It happens to everyone who has a credit card at one point or another. You overspend. And you often don’t realize it until your statement rolls in. Then you see it. The minimum payment option. Surely you’ll have more money next month to pay off the balance. It’s tempting to just take the easy out and carry the balance for another month or two or three. But this is why you shouldn’t do that. Ever.
When a statement is received after making a month’s worth of credit card purchases, the cardholder can decide whether they would like to pay the minimum payment, pay a little extra or pay off their balance in full. Although it may seem like a good idea to only cover the minimum payment, it will not only take you much longer to pay down the balance and cost you a lot more, it may have a negative impact on your credit score.
Aside from the fact that it could take years to pay off a balance, paying only the monthly minimums can have several negative effects. With a high APR and a few missed payments, the interest and fees could amount to more than your original debt. By deciding to pay more than the monthly minimum, you can save hundreds in interest payments and reduce the time it takes to repay your debt.
The monthly payment process
So, let’s say you were to find yourself shopping and found a great sale on a new high-ticket item that you’ve been wanting for a while. For simplicity purposes, let’s just assume the item you decide to purchase costs $100 and to pay for it, you used a credit card that has an APR of 19.99% and a minimum monthly payment of 2% ($2).
Below you can see examples of how long it would take and how much someone would end up paying in interest fees based on whether they decided to pay only the monthly minimum on their balance or if they decided to pay a bit more each month.
|Balance||APR||Monthly Payment Made||Time Taken to Pay Off Debt||Amount of Interest Collected|
|$100||19.99%||$2||9 years, 1 month||$116.61|
|$4||2 years, 9 months||$30.42|
|$8||1 year, 3 months||$13.07|
As you can see from this chart, paying only the monthly minimum is never a good idea. Choosing to only pay the monthly minimums on a relatively small balance of $100, would require you to make payments for about nine years. In addition to this, you would have collected over $116 in interest charges, which is even more than the original balance. This chart shows how paying more than the monthly minimum is not only the smarter option, but it’s also the cheaper option.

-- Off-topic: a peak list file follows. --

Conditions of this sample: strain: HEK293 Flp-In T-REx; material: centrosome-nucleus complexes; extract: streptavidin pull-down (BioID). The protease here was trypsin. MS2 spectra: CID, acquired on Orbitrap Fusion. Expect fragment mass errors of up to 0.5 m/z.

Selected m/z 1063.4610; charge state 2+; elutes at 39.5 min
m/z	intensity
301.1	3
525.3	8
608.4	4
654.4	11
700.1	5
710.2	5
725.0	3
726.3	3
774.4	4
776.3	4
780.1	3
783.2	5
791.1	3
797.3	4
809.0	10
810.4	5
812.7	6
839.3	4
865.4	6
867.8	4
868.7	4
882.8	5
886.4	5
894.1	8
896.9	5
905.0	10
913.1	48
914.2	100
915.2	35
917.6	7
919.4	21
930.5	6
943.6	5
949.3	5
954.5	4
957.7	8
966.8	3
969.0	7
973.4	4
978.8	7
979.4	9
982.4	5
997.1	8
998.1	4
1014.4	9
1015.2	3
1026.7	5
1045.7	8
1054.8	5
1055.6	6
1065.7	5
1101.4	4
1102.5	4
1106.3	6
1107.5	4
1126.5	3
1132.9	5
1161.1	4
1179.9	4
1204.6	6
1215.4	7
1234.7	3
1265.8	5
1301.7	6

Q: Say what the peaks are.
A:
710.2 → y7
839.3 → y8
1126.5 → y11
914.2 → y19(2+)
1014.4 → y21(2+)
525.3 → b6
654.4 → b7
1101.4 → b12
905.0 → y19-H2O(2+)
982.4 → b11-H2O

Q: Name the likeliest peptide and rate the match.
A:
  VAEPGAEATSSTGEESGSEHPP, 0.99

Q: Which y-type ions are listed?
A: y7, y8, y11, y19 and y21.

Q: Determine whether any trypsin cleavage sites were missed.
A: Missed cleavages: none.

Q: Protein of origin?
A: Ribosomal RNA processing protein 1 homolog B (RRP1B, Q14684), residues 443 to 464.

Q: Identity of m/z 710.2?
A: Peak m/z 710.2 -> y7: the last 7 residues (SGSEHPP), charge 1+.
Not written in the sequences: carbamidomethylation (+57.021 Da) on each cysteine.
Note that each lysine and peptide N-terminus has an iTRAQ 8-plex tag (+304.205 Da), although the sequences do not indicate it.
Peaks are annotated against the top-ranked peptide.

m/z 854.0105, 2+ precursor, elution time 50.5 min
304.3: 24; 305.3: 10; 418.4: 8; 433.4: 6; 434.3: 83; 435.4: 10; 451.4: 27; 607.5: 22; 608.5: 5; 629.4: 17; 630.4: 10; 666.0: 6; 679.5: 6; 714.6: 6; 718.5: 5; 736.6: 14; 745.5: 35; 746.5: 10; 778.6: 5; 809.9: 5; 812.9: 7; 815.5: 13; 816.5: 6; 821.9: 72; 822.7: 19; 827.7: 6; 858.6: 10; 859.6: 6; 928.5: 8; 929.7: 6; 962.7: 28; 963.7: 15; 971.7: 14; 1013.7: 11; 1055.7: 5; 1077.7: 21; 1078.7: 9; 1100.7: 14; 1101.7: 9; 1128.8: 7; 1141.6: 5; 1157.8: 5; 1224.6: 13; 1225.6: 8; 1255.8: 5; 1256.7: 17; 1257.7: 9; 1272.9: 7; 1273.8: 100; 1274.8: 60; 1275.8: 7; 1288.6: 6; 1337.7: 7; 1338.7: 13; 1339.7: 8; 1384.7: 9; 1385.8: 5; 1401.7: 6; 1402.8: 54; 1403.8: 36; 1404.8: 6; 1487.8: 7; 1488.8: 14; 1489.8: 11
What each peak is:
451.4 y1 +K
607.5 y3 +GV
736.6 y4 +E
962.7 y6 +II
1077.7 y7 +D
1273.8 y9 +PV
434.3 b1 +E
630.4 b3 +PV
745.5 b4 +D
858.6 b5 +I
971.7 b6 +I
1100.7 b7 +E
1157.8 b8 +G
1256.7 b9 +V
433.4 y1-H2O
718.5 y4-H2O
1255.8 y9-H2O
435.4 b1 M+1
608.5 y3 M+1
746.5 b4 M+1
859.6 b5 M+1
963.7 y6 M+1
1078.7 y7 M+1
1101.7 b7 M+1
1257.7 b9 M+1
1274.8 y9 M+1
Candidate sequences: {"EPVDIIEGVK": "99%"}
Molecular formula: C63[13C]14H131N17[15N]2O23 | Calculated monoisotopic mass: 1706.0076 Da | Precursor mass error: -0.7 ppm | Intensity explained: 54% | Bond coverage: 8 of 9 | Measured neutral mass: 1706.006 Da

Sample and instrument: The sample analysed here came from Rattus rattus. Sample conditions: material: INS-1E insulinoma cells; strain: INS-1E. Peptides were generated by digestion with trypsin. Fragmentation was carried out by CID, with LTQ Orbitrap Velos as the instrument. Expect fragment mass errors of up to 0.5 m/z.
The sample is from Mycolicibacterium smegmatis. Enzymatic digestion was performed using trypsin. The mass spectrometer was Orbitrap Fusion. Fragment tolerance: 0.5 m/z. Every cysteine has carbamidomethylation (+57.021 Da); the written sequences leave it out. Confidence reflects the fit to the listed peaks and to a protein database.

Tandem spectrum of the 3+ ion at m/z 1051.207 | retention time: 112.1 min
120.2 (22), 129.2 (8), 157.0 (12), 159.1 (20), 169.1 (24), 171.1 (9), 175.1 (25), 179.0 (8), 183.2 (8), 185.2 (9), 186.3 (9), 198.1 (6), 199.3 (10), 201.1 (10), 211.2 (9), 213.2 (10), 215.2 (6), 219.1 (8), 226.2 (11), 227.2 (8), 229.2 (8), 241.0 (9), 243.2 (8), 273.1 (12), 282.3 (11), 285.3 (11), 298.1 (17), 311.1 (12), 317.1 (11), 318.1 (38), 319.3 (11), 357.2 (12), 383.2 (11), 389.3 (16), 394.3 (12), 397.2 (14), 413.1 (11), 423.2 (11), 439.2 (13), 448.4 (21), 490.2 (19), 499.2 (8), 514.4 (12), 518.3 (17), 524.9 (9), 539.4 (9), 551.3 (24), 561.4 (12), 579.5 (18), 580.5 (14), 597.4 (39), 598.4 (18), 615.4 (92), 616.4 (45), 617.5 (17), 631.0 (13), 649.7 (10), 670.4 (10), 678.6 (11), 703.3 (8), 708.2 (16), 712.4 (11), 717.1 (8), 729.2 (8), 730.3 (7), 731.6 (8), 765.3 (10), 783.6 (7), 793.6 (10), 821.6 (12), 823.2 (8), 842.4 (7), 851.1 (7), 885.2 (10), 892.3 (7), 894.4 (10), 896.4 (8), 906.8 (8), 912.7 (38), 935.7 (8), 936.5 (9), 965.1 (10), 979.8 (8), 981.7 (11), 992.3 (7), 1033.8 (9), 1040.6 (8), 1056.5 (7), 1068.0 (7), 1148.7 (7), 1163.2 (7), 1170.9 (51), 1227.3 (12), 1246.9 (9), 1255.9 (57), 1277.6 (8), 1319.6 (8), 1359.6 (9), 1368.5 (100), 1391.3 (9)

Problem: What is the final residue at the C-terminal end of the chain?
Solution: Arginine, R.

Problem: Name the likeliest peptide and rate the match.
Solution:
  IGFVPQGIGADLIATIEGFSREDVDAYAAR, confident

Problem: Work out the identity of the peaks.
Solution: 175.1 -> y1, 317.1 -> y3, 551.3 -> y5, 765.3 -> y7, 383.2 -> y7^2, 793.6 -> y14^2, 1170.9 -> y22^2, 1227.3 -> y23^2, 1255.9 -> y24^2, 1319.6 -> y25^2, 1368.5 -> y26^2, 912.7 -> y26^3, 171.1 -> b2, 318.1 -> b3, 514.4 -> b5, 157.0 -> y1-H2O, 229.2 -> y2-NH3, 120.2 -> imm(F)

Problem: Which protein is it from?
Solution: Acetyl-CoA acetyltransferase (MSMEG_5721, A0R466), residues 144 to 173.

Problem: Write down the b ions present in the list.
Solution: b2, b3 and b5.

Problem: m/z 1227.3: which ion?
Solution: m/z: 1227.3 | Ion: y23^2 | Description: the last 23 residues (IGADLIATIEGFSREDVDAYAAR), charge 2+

Negative Effects of Paying Only the Monthly Minimum
Although paying only the monthly minimum can give you a brief sense of relief, and make you feel like you have more money in your pocket, you actually end up committing to making additional interest payments and putting yourself in debt for a longer amount of time. Which is obviously costlier.
Lots of Interest Charges
Anytime that you carry a balance on a credit card for more than 21 days after the date of your statement, you can collect interest. Over time your interest charges will grow. The longer you carry a balance the more money you will spend on interest. By making minimum payments, you provide the banks with just enough money to cover the interest from the previous month. Therefore, your debt will not lower by much.
When you accrue interest this also takes away from any rewards you may be earning. In addition, if you buy an item on credit, because it is on sale but then you proceed to pay interest it will take away from the value of the sale and add to the cost of the item. Also, if someone were to continue making purchases while only paying monthly minimums, they could potentially end up in debt for a long, long time. The only way that someone can avoid interest fees when carrying a balance is if they’re using a 0% APR credit card, and even then, the promotional period will not last forever.
Longer Time to Pay Down Your Debt